Thirty million tonnes of carbon dioxide (CO2) could be permanently stored in rocks deep beneath the UK’s surrounding seas by the end of the decade, under plans unveiled today by the country’s leading fossil fuel body.
The North Sea Transition Authority (NSTA) has launched the UK’s first-ever carbon storage licensing round with 13 potential areas available to bidders.
The new carbon storage areas are made up of a mixture of saline aquifers and depleted oil and gas field storage sites, and follow six previously issued licences for domestic carbon storage on the UK’s continental shelf.
New sites are located off the coast of Aberdeen, Teesside, Liverpool and Lincolnshire in the North and Irish Sea.
The NSTA hopes the licensing round will be the first of many, in response to high levels of interest from companies eager to enter the market.
There is also growing environmental pressure for carbon licensing, with estimates that as many as one hundred CO2 stores could be required in order to meet the UK’s 2050 net zero carbon emissions target.
Carbon storage involves the capture of CO2 emissions from industrial processes, which is then transported from where it was produced – typically via a ship or pipeline.
It is then stored offshore, deep underground in geological formations.
In choosing suitable areas for licensing, the NSTA considered issues such as co-location with offshore wind, environmental issues, and potential overlaps with existing or future petroleum licences.
The application window is open for 90 days, closing on 13 September, with bids weighed up on both technical and financial criteria by the NSTA.
It is expected that any new licences will be awarded in early 2023.
Industry leaders back carbon storage commitments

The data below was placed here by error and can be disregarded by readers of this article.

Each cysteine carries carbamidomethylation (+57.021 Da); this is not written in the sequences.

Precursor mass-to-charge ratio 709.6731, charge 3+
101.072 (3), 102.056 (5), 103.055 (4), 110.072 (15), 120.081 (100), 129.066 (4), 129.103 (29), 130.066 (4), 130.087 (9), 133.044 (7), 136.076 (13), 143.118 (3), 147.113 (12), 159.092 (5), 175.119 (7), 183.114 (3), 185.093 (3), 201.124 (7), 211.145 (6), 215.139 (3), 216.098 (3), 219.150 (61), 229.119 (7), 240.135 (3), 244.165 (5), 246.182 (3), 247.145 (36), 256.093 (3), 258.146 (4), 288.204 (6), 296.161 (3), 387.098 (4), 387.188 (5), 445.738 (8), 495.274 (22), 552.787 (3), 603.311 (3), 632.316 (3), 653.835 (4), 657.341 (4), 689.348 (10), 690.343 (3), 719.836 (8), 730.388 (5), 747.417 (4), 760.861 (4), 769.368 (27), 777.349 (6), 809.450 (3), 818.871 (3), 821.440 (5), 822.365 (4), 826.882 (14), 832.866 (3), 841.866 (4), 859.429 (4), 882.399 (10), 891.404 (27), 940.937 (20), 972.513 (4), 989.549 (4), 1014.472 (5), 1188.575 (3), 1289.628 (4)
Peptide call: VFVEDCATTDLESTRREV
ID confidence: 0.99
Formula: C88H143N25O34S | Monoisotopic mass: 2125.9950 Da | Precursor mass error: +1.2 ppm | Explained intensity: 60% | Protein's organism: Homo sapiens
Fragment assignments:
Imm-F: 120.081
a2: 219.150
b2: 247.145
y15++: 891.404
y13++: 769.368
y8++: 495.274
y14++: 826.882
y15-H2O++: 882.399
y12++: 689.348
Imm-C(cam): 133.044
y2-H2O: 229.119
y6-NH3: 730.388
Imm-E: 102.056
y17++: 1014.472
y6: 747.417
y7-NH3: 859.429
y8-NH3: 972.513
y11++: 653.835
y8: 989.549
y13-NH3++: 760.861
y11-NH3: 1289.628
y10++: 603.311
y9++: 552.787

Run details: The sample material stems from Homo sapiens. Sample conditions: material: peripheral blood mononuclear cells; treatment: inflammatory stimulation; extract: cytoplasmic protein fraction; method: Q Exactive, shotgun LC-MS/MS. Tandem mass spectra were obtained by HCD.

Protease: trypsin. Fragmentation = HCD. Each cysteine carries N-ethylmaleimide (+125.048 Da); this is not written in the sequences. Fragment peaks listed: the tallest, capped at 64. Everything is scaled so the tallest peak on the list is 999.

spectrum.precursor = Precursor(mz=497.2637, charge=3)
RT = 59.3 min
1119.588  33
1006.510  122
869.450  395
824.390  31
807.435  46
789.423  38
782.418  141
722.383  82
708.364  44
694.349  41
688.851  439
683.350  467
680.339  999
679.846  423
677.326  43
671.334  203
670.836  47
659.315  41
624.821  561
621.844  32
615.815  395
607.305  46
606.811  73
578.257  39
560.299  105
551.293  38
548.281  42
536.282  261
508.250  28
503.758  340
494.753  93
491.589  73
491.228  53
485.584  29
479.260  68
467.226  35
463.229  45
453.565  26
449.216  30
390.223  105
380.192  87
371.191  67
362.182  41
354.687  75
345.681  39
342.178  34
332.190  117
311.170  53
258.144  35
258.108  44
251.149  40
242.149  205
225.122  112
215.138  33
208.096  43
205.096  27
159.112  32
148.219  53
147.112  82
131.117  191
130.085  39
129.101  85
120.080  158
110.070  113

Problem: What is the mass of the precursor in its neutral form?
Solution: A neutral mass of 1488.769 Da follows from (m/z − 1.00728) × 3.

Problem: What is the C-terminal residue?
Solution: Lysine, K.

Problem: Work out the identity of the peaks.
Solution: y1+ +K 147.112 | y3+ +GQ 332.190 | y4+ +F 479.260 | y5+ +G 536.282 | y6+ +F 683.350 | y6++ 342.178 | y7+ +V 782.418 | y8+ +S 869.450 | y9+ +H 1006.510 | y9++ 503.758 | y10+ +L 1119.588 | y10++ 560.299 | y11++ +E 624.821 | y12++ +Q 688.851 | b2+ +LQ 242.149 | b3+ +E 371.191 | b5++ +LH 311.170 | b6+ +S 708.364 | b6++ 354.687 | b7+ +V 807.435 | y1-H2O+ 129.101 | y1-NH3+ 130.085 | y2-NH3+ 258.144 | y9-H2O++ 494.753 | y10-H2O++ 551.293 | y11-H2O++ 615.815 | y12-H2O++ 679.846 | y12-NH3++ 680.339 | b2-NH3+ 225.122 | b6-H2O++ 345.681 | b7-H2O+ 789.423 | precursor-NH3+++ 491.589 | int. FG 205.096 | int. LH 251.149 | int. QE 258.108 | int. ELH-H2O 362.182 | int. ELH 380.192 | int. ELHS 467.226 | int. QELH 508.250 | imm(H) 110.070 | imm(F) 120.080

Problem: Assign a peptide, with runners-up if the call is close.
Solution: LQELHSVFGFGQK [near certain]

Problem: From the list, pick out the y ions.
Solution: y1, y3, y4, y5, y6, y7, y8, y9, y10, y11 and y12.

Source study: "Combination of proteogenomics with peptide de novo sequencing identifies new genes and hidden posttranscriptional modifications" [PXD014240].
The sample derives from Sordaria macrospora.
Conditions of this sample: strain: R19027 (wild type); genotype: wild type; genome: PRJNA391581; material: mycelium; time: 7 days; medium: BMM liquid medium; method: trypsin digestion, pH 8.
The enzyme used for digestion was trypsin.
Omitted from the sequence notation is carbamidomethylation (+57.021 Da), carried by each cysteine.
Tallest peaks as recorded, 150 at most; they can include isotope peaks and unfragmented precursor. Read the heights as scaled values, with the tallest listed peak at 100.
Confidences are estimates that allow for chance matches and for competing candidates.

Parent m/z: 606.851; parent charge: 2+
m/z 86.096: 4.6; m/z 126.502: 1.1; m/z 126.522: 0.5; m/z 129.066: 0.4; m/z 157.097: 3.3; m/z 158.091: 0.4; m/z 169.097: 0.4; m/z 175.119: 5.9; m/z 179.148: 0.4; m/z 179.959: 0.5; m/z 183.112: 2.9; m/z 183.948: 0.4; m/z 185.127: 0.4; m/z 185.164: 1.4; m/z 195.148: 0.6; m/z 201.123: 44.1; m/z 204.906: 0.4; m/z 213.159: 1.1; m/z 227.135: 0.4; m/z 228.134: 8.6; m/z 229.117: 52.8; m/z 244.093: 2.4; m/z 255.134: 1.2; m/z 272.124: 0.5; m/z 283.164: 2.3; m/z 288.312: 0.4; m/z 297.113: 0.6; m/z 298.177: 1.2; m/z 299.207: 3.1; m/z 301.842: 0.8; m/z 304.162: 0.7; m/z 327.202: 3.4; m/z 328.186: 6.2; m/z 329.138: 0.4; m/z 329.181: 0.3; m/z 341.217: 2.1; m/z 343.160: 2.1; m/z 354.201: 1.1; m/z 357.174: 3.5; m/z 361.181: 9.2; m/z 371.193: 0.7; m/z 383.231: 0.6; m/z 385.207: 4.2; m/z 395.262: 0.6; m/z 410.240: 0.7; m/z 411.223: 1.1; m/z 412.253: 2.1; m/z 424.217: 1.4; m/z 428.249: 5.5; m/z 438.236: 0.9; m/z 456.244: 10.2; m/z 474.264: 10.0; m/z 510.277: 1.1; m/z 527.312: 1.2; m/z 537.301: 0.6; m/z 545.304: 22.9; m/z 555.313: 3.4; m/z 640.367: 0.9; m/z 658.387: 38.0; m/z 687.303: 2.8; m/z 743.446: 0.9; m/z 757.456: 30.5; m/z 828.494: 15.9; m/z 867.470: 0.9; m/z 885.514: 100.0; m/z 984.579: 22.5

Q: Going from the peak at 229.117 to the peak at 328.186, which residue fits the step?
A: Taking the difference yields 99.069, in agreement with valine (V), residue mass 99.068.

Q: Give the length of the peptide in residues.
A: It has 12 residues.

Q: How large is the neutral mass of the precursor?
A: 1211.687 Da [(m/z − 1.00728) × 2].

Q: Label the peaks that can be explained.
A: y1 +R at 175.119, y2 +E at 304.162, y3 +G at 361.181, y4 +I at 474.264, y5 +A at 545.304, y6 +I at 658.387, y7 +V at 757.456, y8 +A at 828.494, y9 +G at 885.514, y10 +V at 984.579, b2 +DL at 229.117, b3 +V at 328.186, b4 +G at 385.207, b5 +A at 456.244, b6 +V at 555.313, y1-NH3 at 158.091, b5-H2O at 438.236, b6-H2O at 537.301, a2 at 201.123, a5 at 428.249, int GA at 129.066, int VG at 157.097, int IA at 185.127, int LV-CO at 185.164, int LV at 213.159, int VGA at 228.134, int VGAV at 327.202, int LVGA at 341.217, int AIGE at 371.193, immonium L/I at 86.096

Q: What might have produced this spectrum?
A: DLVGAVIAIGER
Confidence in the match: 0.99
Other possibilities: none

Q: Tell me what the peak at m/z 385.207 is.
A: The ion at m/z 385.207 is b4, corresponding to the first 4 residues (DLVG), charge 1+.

The size and scale of the licensed stores mean they are likely to proceed at different paces, but the first injection of CO2 could come as early as four to six years after the licence award.
The government’s ten-point plan, published in November 2020, supported the establishment of carbon capture, usage and storage in four clusters – encouraging private sector investment.
NSTA chief executive Andy Samuel said: “Carbon storage is going to be needed across the world. There is growing investor appetite and we are keen to accelerate development of the carbon storage sector so that UK is well-positioned to be a global leader.
Will Webster, energy policy manager at trade body Offshore Energies UK (OEUK) said CO2 storage technologies could be applied the UK production sectors.
He said: “It is particularly important for industry, especially heavy industries which need a lot of energy and so produce a lot of CO2. This applies particularly to the cement and steel industries, petrochemical refineries, and power generation.”
OEUK described licensing as a “long-term project” and that the industry is aiming “to store 50m tonnes of CO2 a year by 2035 and continue expanding after that.”
Webster said: “That means we need a long-term commitment from government, a clear regulatory framework, and business models that encourage early investment.”
Dr Nick Cooper, chief executive of decarbonisation development company Storegga, told City A.M.: “With climate events worsening each year, it is vital we make large strides towards our carbon reduction targets. A crisis that seemed a distant threat is now affecting us in the here and now. As every second passes, the world pumps out more CO2 and our climate crisis worsens.”
Energy and Climate Change minister Greg Hands said: “We’re determined to make the UK a world leader in carbon capture, which will be crucial in helping us reduce emissions and protect the viability and competitiveness of British industry.”